Hewlett-Packard, the world's largest computer manufacturer, faces allegations that it secretly paid millions of euros to secure a contract in Russia – from the very organisation that investigates bribery and corruption.
German authorities are following an international money trail that has reportedly taken in the US, the UK, the British Virgin Islands and Belize, among other places, after turning up suspicious cash transfers through a small company in the German state of Saxony.
The investigation has centred on a €35m contract to supply computer services and hardware to the office of the Russian prosecutor general. On Wednesday, Russian investigators raided HP's offices in Moscow, following a request from Germany.
German authorities say they have targeted nine suspects, including former staff at HP. "The case came to light here," a spokesman for the prosecutors' office in Dresden said. "The suspicion is that €8m in kickback payments were made."
HP confirmed that an investigation was under way, but would not discuss specific allegations. "This is an investigation of alleged conduct that occurred almost seven years ago, largely by employees no longer with HP," the company said in a statement. "We are co-operating fully with the German and Russian authorities and will continue to conduct our own internal investigation."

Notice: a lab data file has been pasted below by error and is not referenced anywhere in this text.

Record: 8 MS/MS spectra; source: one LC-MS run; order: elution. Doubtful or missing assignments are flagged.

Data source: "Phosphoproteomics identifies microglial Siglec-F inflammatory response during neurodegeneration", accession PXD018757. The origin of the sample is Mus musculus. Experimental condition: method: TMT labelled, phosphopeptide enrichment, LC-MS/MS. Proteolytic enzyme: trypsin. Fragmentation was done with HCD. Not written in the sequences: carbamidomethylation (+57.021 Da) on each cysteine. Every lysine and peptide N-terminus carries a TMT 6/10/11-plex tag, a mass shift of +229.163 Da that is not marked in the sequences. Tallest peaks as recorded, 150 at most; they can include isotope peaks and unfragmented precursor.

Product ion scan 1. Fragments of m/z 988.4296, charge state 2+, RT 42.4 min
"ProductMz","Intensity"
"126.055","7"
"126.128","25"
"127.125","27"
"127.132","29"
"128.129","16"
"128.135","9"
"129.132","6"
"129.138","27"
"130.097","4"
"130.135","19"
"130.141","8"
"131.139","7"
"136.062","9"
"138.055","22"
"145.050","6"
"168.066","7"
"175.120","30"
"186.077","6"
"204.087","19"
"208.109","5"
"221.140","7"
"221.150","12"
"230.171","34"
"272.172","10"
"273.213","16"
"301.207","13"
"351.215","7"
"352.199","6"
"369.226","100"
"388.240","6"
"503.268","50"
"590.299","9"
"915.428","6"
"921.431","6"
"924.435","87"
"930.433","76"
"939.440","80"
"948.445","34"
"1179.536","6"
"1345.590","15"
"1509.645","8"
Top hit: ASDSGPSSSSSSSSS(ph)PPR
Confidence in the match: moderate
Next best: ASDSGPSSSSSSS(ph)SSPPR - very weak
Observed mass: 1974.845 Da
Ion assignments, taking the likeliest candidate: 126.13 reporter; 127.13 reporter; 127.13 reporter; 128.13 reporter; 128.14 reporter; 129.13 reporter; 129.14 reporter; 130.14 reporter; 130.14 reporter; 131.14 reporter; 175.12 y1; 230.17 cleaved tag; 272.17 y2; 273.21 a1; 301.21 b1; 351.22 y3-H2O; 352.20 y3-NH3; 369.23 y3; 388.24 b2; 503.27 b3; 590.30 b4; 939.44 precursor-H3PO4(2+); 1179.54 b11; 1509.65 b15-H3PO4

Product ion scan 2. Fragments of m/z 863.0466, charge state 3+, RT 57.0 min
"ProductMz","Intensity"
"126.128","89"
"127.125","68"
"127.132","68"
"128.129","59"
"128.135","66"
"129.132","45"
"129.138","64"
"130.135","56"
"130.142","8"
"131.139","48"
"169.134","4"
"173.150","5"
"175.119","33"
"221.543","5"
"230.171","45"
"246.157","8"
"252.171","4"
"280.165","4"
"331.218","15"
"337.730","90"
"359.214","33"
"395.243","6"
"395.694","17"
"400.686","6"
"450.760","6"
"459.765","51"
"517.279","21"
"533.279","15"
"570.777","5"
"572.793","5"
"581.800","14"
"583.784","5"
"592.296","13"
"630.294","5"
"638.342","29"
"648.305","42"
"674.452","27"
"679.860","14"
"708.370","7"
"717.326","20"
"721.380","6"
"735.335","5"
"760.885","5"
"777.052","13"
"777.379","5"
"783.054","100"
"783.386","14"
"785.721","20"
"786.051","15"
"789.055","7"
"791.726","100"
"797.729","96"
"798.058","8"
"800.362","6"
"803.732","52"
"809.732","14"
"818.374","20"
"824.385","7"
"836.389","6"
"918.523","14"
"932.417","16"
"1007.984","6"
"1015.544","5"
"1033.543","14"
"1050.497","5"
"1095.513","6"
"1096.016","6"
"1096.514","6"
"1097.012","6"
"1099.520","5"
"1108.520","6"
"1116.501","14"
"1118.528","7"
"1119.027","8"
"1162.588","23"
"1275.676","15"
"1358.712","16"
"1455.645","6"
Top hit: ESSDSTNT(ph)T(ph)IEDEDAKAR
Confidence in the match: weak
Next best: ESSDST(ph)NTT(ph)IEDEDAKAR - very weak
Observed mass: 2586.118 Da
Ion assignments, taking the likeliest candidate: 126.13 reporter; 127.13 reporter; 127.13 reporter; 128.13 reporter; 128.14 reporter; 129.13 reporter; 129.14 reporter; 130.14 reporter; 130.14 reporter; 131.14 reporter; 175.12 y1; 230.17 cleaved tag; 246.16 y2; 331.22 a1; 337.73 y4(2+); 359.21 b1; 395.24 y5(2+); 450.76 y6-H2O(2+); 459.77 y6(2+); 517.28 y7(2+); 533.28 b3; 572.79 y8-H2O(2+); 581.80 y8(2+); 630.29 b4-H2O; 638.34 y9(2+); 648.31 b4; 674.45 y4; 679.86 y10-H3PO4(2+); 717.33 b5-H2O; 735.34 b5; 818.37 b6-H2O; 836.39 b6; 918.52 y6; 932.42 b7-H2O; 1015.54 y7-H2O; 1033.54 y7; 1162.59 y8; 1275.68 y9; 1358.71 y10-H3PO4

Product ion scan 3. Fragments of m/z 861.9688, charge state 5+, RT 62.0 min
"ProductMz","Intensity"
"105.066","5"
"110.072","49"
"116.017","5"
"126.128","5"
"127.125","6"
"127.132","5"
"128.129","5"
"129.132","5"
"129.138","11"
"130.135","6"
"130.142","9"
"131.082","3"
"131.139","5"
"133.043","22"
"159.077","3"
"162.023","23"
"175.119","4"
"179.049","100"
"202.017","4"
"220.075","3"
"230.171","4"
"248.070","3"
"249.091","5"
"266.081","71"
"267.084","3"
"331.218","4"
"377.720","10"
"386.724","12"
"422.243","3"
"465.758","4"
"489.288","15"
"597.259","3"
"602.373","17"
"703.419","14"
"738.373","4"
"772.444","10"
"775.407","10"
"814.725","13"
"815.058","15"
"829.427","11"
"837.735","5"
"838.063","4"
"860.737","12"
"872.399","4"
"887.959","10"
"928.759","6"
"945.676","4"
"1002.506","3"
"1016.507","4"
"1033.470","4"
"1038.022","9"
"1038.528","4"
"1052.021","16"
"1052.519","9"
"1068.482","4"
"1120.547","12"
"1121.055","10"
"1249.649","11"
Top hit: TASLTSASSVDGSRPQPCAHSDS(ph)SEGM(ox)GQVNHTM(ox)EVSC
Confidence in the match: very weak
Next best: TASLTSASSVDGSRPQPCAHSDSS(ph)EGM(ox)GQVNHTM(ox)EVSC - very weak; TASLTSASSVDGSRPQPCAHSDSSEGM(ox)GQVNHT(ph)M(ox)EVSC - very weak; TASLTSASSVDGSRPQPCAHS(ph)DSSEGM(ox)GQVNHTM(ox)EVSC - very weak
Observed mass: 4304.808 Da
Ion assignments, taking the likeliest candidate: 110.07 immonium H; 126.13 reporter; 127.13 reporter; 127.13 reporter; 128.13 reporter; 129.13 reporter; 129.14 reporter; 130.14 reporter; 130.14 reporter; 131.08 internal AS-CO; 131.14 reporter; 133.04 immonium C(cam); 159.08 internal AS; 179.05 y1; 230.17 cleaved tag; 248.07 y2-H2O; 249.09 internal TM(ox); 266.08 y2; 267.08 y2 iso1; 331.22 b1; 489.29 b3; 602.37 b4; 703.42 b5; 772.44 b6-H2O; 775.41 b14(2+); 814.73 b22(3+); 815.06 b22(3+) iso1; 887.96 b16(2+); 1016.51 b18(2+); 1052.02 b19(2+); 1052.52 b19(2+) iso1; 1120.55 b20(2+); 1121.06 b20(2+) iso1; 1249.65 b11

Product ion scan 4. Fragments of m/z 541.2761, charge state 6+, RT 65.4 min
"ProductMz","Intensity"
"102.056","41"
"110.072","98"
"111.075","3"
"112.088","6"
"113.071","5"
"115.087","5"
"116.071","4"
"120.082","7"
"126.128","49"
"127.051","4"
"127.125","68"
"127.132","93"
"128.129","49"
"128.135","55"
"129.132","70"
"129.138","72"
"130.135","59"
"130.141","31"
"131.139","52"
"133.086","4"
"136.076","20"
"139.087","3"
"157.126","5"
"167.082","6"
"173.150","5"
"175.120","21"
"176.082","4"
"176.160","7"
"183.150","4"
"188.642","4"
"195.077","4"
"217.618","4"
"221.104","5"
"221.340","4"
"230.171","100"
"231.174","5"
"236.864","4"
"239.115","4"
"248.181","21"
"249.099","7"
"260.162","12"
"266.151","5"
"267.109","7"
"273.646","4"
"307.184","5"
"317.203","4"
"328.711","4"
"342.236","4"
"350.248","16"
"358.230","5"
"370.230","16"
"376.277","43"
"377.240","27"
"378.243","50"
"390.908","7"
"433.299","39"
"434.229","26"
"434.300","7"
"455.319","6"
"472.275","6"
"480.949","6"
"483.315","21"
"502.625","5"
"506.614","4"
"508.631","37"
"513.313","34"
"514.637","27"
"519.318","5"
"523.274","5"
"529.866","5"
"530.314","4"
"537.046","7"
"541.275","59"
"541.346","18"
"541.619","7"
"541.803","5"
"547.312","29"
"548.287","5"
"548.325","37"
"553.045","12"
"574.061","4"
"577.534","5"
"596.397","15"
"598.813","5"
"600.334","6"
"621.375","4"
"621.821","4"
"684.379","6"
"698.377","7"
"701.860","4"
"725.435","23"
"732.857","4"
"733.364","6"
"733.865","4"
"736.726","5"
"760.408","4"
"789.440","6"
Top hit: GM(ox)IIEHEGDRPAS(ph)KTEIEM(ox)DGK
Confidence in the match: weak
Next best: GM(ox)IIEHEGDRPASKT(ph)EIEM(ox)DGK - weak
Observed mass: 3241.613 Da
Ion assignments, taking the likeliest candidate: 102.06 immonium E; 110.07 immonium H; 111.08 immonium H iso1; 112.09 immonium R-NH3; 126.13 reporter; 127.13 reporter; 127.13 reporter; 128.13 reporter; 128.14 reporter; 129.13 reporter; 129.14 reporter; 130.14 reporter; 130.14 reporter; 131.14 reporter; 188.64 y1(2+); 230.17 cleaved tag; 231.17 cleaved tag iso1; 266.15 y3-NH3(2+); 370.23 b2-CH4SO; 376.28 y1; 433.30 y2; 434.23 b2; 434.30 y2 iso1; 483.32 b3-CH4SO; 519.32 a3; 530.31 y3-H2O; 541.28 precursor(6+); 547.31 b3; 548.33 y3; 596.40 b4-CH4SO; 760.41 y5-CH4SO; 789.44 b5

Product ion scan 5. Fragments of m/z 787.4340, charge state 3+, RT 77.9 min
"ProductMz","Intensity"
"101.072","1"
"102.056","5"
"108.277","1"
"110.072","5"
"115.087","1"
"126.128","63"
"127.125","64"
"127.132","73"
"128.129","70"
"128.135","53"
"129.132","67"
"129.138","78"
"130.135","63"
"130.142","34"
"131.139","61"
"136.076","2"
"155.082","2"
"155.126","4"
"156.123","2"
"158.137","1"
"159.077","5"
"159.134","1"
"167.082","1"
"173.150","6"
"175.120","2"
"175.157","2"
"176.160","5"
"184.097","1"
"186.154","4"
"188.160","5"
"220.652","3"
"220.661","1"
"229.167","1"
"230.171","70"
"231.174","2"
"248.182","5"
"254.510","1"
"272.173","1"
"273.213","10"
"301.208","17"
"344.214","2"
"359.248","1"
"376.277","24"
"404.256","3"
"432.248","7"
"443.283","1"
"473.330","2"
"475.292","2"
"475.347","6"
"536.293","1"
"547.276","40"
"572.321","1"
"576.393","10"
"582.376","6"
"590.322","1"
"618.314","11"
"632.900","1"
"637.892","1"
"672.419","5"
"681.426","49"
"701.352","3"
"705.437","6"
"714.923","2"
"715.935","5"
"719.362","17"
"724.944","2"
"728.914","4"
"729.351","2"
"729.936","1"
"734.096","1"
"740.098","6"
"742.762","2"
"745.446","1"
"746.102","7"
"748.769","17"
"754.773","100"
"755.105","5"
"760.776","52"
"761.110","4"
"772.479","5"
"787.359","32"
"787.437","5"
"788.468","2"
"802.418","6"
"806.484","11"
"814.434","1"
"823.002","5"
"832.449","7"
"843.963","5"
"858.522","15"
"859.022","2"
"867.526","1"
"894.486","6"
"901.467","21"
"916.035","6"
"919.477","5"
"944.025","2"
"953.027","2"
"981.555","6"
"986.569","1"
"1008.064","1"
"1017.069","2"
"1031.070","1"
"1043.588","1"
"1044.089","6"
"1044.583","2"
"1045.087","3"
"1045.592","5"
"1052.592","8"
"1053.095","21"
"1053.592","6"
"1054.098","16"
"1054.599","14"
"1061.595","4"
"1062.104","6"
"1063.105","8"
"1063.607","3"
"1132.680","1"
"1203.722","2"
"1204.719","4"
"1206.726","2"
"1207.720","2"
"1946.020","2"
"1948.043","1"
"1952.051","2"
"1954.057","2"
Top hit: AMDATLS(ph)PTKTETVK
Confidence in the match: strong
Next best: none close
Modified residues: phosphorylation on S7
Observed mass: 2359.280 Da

The multi-year contract with the prosecutor general's office was signed in 2003 with an HP subsidiary based in Germany, but it remains unclear to whom the alleged bribes were paid and over what period.
The unidentified suspects are under investigation for possible breach of trust, tax evasion and bribery of foreign officials, according to the Dresden prosecutors' office. The office is awaiting documents seized in the searches in Moscow before deciding its next move.
HP became aware of the German investigation four months ago, when its premises in the southern town of Boeblingen and in Munich were searched and arrests were made in Germany and Switzerland. Those arrested included three former HP executives. No charges have been brought.
Reports yesterday, citing legal filings, show that investigators have followed a money trail through an international network of shell companies and bank accounts in more than half a dozen countries.
The HP case is the latest corruption investigation involving multinational companies in Germany. The car maker Daimler last month agreed to pay $185m to settle US charges that it bribed foreign officials, including in Russia, handing over money and gifts to win contracts.
HP is yet to make a formal disclosure of the investigation in a report to shareholders. As a company with operations in the US, it could also face fines and prosecution in the US under the Foreign Corrupt Practices Act.